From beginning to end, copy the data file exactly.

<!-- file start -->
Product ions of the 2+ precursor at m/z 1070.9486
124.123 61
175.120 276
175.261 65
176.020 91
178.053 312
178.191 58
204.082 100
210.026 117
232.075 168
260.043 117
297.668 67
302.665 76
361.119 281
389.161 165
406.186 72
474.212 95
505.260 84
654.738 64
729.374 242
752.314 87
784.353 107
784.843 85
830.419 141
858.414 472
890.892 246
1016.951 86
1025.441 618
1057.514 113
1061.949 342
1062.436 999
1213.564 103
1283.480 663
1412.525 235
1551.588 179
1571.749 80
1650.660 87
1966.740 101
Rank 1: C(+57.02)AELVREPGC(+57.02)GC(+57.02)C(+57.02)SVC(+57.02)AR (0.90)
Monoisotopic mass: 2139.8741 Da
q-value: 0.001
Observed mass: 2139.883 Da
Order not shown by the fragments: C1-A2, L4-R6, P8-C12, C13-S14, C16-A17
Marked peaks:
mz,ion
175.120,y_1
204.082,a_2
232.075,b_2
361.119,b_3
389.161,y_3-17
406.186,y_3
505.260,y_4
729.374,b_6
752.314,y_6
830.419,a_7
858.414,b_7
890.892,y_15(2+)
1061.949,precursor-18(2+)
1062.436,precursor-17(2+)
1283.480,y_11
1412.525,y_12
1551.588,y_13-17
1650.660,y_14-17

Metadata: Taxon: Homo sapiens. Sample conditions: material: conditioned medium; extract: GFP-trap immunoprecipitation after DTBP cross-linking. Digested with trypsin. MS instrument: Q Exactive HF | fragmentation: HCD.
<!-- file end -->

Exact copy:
Product ions of the 2+ precursor at m/z 1070.9486
124.123 61
175.120 276
175.261 65
176.020 91
178.053 312
178.191 58
204.082 100
210.026 117
232.075 168
260.043 117
297.668 67
302.665 76
361.119 281
389.161 165
406.186 72
474.212 95
505.260 84
654.738 64
729.374 242
752.314 87
784.353 107
784.843 85
830.419 141
858.414 472
890.892 246
1016.951 86
1025.441 618
1057.514 113
1061.949 342
1062.436 999
1213.564 103
1283.480 663
1412.525 235
1551.588 179
1571.749 80
1650.660 87
1966.740 101
Rank 1: C(+57.02)AELVREPGC(+57.02)GC(+57.02)C(+57.02)SVC(+57.02)AR (0.90)
Monoisotopic mass: 2139.8741 Da
q-value: 0.001
Observed mass: 2139.883 Da
Order not shown by the fragments: C1-A2, L4-R6, P8-C12, C13-S14, C16-A17
Marked peaks:
mz,ion
175.120,y_1
204.082,a_2
232.075,b_2
361.119,b_3
389.161,y_3-17
406.186,y_3
505.260,y_4
729.374,b_6
752.314,y_6
830.419,a_7
858.414,b_7
890.892,y_15(2+)
1061.949,precursor-18(2+)
1062.436,precursor-17(2+)
1283.480,y_11
1412.525,y_12
1551.588,y_13-17
1650.660,y_14-17

Metadata: Taxon: Homo sapiens. Sample conditions: material: conditioned medium; extract: GFP-trap immunoprecipitation after DTBP cross-linking. Digested with trypsin. MS instrument: Q Exactive HF | fragmentation: HCD.